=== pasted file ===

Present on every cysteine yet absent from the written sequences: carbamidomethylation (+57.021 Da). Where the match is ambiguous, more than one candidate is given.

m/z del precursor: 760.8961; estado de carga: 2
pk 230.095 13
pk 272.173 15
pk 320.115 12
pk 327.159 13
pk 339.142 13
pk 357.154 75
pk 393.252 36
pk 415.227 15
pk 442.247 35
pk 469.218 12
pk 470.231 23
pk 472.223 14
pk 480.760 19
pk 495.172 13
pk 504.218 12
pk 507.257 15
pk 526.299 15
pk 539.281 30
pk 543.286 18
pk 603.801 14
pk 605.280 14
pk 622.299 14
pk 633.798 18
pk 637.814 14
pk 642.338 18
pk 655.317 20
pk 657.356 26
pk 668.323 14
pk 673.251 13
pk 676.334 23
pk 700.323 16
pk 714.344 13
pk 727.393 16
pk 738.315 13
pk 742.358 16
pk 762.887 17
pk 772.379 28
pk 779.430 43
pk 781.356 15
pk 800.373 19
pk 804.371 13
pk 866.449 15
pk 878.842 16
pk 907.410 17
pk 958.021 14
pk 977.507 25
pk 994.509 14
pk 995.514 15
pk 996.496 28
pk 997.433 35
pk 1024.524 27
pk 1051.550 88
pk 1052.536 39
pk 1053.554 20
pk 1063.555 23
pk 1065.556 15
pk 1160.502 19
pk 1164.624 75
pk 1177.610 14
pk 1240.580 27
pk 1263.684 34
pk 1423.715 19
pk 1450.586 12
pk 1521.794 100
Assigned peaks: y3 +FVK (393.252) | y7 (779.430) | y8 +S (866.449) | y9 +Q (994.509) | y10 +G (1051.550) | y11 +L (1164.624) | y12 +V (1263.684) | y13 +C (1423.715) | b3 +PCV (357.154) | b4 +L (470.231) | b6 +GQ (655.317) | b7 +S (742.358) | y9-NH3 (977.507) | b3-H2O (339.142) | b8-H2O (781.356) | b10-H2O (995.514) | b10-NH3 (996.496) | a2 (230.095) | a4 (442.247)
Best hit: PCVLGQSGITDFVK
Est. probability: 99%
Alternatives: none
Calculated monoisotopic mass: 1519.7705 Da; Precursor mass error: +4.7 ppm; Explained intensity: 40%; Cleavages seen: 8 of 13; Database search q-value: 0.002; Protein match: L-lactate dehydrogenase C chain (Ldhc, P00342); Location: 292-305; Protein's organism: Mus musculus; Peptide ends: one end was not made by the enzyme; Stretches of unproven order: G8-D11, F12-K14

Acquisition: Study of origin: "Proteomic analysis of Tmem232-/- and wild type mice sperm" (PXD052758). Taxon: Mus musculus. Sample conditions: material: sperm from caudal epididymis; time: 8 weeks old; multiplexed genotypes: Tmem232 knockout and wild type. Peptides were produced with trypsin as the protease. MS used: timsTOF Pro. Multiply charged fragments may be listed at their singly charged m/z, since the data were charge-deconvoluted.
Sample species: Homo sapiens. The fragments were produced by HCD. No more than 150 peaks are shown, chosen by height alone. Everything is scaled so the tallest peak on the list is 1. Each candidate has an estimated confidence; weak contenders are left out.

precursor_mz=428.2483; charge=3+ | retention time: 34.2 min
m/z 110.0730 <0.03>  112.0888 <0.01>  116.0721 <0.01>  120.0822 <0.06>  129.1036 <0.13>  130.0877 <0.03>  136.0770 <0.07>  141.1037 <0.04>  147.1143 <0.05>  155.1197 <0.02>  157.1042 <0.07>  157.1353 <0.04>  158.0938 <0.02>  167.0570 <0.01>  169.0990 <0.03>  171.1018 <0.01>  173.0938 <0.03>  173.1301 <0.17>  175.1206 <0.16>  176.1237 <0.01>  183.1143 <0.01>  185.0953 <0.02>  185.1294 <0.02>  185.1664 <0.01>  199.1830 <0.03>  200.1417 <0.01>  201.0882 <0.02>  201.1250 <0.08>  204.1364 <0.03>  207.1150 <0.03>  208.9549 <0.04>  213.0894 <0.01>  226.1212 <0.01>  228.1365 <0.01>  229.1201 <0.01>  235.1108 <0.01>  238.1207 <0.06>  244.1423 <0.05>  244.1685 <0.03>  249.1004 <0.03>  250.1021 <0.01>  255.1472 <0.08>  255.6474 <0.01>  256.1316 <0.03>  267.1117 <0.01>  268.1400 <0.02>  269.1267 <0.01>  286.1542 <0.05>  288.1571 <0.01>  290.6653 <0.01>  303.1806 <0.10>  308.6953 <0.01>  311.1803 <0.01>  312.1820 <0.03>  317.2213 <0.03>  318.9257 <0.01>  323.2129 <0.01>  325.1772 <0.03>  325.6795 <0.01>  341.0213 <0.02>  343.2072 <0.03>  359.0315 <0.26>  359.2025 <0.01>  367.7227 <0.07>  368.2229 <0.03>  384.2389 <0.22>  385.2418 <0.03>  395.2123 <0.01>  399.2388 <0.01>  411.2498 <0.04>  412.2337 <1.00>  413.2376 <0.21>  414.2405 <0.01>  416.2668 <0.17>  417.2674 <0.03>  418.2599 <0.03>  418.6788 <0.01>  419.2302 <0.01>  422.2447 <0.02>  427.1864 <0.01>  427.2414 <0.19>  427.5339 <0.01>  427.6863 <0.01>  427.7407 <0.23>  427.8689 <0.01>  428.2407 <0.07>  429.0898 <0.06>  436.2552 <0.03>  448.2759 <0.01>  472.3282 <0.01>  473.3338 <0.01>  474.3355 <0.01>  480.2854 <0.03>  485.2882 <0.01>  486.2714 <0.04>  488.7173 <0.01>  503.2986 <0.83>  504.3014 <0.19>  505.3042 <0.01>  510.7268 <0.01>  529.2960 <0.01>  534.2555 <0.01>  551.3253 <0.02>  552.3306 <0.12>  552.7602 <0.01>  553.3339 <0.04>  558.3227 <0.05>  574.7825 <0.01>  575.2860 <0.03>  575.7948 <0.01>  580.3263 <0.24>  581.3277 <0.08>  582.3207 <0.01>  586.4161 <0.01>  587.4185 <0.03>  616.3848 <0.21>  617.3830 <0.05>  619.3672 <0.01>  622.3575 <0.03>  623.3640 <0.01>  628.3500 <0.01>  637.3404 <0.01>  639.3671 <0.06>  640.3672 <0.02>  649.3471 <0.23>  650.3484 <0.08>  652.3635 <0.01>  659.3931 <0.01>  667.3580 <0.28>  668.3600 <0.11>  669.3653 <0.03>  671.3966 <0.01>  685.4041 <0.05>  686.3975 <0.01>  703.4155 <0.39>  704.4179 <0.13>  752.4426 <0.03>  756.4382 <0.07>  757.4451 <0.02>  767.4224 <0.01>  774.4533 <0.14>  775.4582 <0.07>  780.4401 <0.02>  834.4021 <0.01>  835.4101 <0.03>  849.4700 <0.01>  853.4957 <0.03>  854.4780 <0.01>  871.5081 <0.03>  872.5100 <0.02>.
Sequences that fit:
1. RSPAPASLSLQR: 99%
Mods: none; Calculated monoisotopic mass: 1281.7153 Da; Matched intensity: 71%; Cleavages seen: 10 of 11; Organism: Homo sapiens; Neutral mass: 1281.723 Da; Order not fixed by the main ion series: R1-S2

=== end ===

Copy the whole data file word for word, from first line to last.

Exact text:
Present on every cysteine yet absent from the written sequences: carbamidomethylation (+57.021 Da). Where the match is ambiguous, more than one candidate is given.

m/z del precursor: 760.8961; estado de carga: 2
pk 230.095 13
pk 272.173 15
pk 320.115 12
pk 327.159 13
pk 339.142 13
pk 357.154 75
pk 393.252 36
pk 415.227 15
pk 442.247 35
pk 469.218 12
pk 470.231 23
pk 472.223 14
pk 480.760 19
pk 495.172 13
pk 504.218 12
pk 507.257 15
pk 526.299 15
pk 539.281 30
pk 543.286 18
pk 603.801 14
pk 605.280 14
pk 622.299 14
pk 633.798 18
pk 637.814 14
pk 642.338 18
pk 655.317 20
pk 657.356 26
pk 668.323 14
pk 673.251 13
pk 676.334 23
pk 700.323 16
pk 714.344 13
pk 727.393 16
pk 738.315 13
pk 742.358 16
pk 762.887 17
pk 772.379 28
pk 779.430 43
pk 781.356 15
pk 800.373 19
pk 804.371 13
pk 866.449 15
pk 878.842 16
pk 907.410 17
pk 958.021 14
pk 977.507 25
pk 994.509 14
pk 995.514 15
pk 996.496 28
pk 997.433 35
pk 1024.524 27
pk 1051.550 88
pk 1052.536 39
pk 1053.554 20
pk 1063.555 23
pk 1065.556 15
pk 1160.502 19
pk 1164.624 75
pk 1177.610 14
pk 1240.580 27
pk 1263.684 34
pk 1423.715 19
pk 1450.586 12
pk 1521.794 100
Assigned peaks: y3 +FVK (393.252) | y7 (779.430) | y8 +S (866.449) | y9 +Q (994.509) | y10 +G (1051.550) | y11 +L (1164.624) | y12 +V (1263.684) | y13 +C (1423.715) | b3 +PCV (357.154) | b4 +L (470.231) | b6 +GQ (655.317) | b7 +S (742.358) | y9-NH3 (977.507) | b3-H2O (339.142) | b8-H2O (781.356) | b10-H2O (995.514) | b10-NH3 (996.496) | a2 (230.095) | a4 (442.247)
Best hit: PCVLGQSGITDFVK
Est. probability: 99%
Alternatives: none
Calculated monoisotopic mass: 1519.7705 Da; Precursor mass error: +4.7 ppm; Explained intensity: 40%; Cleavages seen: 8 of 13; Database search q-value: 0.002; Protein match: L-lactate dehydrogenase C chain (Ldhc, P00342); Location: 292-305; Protein's organism: Mus musculus; Peptide ends: one end was not made by the enzyme; Stretches of unproven order: G8-D11, F12-K14

Acquisition: Study of origin: "Proteomic analysis of Tmem232-/- and wild type mice sperm" (PXD052758). Taxon: Mus musculus. Sample conditions: material: sperm from caudal epididymis; time: 8 weeks old; multiplexed genotypes: Tmem232 knockout and wild type. Peptides were produced with trypsin as the protease. MS used: timsTOF Pro. Multiply charged fragments may be listed at their singly charged m/z, since the data were charge-deconvoluted.
Sample species: Homo sapiens. The fragments were produced by HCD. No more than 150 peaks are shown, chosen by height alone. Everything is scaled so the tallest peak on the list is 1. Each candidate has an estimated confidence; weak contenders are left out.

precursor_mz=428.2483; charge=3+ | retention time: 34.2 min
m/z 110.0730 <0.03>  112.0888 <0.01>  116.0721 <0.01>  120.0822 <0.06>  129.1036 <0.13>  130.0877 <0.03>  136.0770 <0.07>  141.1037 <0.04>  147.1143 <0.05>  155.1197 <0.02>  157.1042 <0.07>  157.1353 <0.04>  158.0938 <0.02>  167.0570 <0.01>  169.0990 <0.03>  171.1018 <0.01>  173.0938 <0.03>  173.1301 <0.17>  175.1206 <0.16>  176.1237 <0.01>  183.1143 <0.01>  185.0953 <0.02>  185.1294 <0.02>  185.1664 <0.01>  199.1830 <0.03>  200.1417 <0.01>  201.0882 <0.02>  201.1250 <0.08>  204.1364 <0.03>  207.1150 <0.03>  208.9549 <0.04>  213.0894 <0.01>  226.1212 <0.01>  228.1365 <0.01>  229.1201 <0.01>  235.1108 <0.01>  238.1207 <0.06>  244.1423 <0.05>  244.1685 <0.03>  249.1004 <0.03>  250.1021 <0.01>  255.1472 <0.08>  255.6474 <0.01>  256.1316 <0.03>  267.1117 <0.01>  268.1400 <0.02>  269.1267 <0.01>  286.1542 <0.05>  288.1571 <0.01>  290.6653 <0.01>  303.1806 <0.10>  308.6953 <0.01>  311.1803 <0.01>  312.1820 <0.03>  317.2213 <0.03>  318.9257 <0.01>  323.2129 <0.01>  325.1772 <0.03>  325.6795 <0.01>  341.0213 <0.02>  343.2072 <0.03>  359.0315 <0.26>  359.2025 <0.01>  367.7227 <0.07>  368.2229 <0.03>  384.2389 <0.22>  385.2418 <0.03>  395.2123 <0.01>  399.2388 <0.01>  411.2498 <0.04>  412.2337 <1.00>  413.2376 <0.21>  414.2405 <0.01>  416.2668 <0.17>  417.2674 <0.03>  418.2599 <0.03>  418.6788 <0.01>  419.2302 <0.01>  422.2447 <0.02>  427.1864 <0.01>  427.2414 <0.19>  427.5339 <0.01>  427.6863 <0.01>  427.7407 <0.23>  427.8689 <0.01>  428.2407 <0.07>  429.0898 <0.06>  436.2552 <0.03>  448.2759 <0.01>  472.3282 <0.01>  473.3338 <0.01>  474.3355 <0.01>  480.2854 <0.03>  485.2882 <0.01>  486.2714 <0.04>  488.7173 <0.01>  503.2986 <0.83>  504.3014 <0.19>  505.3042 <0.01>  510.7268 <0.01>  529.2960 <0.01>  534.2555 <0.01>  551.3253 <0.02>  552.3306 <0.12>  552.7602 <0.01>  553.3339 <0.04>  558.3227 <0.05>  574.7825 <0.01>  575.2860 <0.03>  575.7948 <0.01>  580.3263 <0.24>  581.3277 <0.08>  582.3207 <0.01>  586.4161 <0.01>  587.4185 <0.03>  616.3848 <0.21>  617.3830 <0.05>  619.3672 <0.01>  622.3575 <0.03>  623.3640 <0.01>  628.3500 <0.01>  637.3404 <0.01>  639.3671 <0.06>  640.3672 <0.02>  649.3471 <0.23>  650.3484 <0.08>  652.3635 <0.01>  659.3931 <0.01>  667.3580 <0.28>  668.3600 <0.11>  669.3653 <0.03>  671.3966 <0.01>  685.4041 <0.05>  686.3975 <0.01>  703.4155 <0.39>  704.4179 <0.13>  752.4426 <0.03>  756.4382 <0.07>  757.4451 <0.02>  767.4224 <0.01>  774.4533 <0.14>  775.4582 <0.07>  780.4401 <0.02>  834.4021 <0.01>  835.4101 <0.03>  849.4700 <0.01>  853.4957 <0.03>  854.4780 <0.01>  871.5081 <0.03>  872.5100 <0.02>.
Sequences that fit:
1. RSPAPASLSLQR: 99%
Mods: none; Calculated monoisotopic mass: 1281.7153 Da; Matched intensity: 71%; Cleavages seen: 10 of 11; Organism: Homo sapiens; Neutral mass: 1281.723 Da; Order not fixed by the main ion series: R1-S2